Halloween weekend bingeing was at its height with the premiere of The Chilling Adventures of Sabrina on Netflix, the latest incarnation of the beloved Archie Comics character, Sabrina the Teenage Witch. While Sabrina battles demons living in the mortal world as a half-witch, the show managed to insert a well-read black girl storyline.

Sabrina (Kiernan Shipka) is adjusting to high school in the mortal realm with her three friends, who are conveniently battling their own demons: Susie (Lachlan Watson) is being bullied by the football players for identifying as nonbinary, Harvey (Ross Lynch) is reconciling flashbacks of a demon he had seen as a child in his father’s mines, and Roz (Jaz Sinclair) is trying to read as many as books as she can before she loses her vision to a degenerative eye condition.

When a black girl appears onscreen in a recognizable story, I get excited. Especially when the comically sweet ’90s Melissa Joan Hart version of the TV series spent a season disastrously failing to make Sabrina have a black friend named Dreama. So seeing Roz in the new Sabrina was a great surprise, and even greater when she asked the school administration to incorporate Toni Morrison’s classic, The Bluest Eye, into the literature curriculum.

The administration says no. Of course, this upsets Roz. She asks Principal Hawthorne why students can’t read such a masterpiece, and the principal rattles off other books not allowed in the curriculum such A Clockwork Orange. Roz leads the gang to the school library where they look for books they feel should be there but can’t find them. The librarian tells them a “purge of bad books” had occurred years ago.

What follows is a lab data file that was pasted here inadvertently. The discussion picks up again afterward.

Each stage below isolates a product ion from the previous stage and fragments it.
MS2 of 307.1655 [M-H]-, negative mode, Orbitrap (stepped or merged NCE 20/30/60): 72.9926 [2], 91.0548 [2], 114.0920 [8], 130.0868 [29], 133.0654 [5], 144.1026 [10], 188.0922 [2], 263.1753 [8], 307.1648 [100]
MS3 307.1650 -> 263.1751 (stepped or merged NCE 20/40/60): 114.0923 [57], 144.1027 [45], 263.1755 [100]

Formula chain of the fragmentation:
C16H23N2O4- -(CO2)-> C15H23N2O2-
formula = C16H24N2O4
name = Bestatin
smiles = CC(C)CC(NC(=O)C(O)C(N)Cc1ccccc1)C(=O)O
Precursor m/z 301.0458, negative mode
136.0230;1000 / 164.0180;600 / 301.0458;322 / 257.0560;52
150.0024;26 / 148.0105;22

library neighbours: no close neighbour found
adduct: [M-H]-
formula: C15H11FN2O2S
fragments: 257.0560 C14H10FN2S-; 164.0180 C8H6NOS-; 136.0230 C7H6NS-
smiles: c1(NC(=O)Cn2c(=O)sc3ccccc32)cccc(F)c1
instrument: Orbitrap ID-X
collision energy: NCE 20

Devastated, Roz later confides in Sabrina and Susie that she’s losing her vision — the reason why she’s fighting for the books. But in a turn of events, Sabrina’s secret witch teacher Mrs. Wardwell helps the girls organize a secret banned book club. 

Schools across the country are still dealing with banned books. This year’s list of banned books can be found here: Many books are by marginalized writers with content surrounding race, culture, sexual orientation and other so-called controversial issues. This clever statement of a storyline spans a few episodes but eventually does get swallowed by the demon haunting of the characters.